Study: One out of ten crashes may be due to drowsy driving

A recent study says that drowsy driving accidents are up to ten times more common than previously believed.

According to official government figures, drowsy driving is behind just one to two percent of all car crashes. However, experts have long believed that figure vastly underestimates the prevalence of drowsy driving. Now, thanks to the most in-depth study into drowsy driving ever performed, researchers have a much better idea of just how drastically official statistics do underestimate the problem. As CNBC reports, that study found that about ten percent of car accidents involve drowsy driving, a rate that is five to ten times higher than government estimates.

Tracking the drowsy driving problem

It has long been assumed that drowsy driving was a leading cause of motor vehicle accidents due to numerous surveys that indicated too many Americans drive while fatigued. As CNN reports, one study by the Centers for Disease Control and Prevention found that a third of U.S. adults regularly get fewer than seven hours of sleep per night. Another 2012 study found that driving after having missed two to three hours of sleep is as dangerous as driving while intoxicated by alcohol. Another survey found that 29 percent of drivers had driven at least once in the previous month while having trouble staying awake.

Studies such as those lead most experts to conclude that official statistics showing drowsiness is a factor in just one to two percent of crashes must be a vast underestimate. Government statistics rely almost entirely on police reports for their data. Since there is no Breathalyzer-type device to measure drowsiness and drivers who cause a crash due to being tired are unlikely to admit being tired to police, that makes police reports an unreliable source of information for tracking drowsy driving.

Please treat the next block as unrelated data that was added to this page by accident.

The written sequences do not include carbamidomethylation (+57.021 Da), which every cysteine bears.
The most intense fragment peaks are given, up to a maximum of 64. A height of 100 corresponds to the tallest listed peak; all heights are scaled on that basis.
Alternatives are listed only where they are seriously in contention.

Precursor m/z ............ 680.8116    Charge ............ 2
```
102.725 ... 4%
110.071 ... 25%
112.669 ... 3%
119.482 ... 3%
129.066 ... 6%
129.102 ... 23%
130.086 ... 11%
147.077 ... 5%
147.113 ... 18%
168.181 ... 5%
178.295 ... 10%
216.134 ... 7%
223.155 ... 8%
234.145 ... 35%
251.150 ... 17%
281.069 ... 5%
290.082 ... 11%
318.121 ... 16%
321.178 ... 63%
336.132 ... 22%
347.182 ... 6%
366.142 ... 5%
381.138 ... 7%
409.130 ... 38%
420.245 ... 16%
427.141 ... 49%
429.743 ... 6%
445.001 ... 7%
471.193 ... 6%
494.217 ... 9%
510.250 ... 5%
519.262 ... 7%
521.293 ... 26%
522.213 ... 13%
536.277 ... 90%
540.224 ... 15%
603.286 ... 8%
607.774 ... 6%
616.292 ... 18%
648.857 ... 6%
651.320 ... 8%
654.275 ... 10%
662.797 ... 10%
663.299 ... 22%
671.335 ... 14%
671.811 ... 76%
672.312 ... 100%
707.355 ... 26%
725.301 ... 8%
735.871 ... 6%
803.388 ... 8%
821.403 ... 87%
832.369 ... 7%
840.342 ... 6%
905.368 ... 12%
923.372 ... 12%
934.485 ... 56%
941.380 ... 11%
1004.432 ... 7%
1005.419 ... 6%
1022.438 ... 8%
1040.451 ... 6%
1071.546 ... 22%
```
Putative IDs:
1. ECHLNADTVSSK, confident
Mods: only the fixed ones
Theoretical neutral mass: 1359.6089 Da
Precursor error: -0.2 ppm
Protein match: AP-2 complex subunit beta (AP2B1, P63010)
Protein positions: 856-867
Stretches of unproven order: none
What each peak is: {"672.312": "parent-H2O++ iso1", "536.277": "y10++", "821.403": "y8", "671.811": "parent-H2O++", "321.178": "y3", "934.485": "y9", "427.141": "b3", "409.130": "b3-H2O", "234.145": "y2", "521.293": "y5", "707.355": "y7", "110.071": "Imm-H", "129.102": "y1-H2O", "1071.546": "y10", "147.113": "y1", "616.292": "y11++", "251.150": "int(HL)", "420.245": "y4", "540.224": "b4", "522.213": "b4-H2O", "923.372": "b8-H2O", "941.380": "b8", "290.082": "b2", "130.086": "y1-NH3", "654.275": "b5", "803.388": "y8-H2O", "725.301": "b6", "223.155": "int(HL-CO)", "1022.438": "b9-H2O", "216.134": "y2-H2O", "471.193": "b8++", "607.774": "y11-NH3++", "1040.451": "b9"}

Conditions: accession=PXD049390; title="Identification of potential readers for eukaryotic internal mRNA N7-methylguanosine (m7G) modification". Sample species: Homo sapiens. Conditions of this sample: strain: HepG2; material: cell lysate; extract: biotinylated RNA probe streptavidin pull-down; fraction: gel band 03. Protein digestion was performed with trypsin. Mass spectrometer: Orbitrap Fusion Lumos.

Measuring the extent of drowsy driving

To get a more accurate idea of how extensive drowsy driving may be, researchers at the AAA Foundation for Traffic Safety installed dashboard cameras in the cars of 3,500 study participants. The cameras allowed researchers to measure the percentage of time drivers closed their eyes for, which has been shown to be an accurate way of measuring fatigue.

That study found that drowsiness was a factor in 8.8 to 9.5 percent of all accidents and a factor in 10.6 to 10.8 percent of serious accidents (i.e., those that led to significant property damage, injuries, or airbag deployment). At those rates, drowsy driving-related crashes may be five to ten times more common than government statistics currently show.

Help after an accident

An accident, especially if it causes injury, can be a devastating experience for victims. Fortunately, in most cases accident victims do have the right to pursue financial compensation to help them cover some of the costs associated with their recovery. A personal injury attorney can show clients what compensation may be available to them and how to go about making a claim.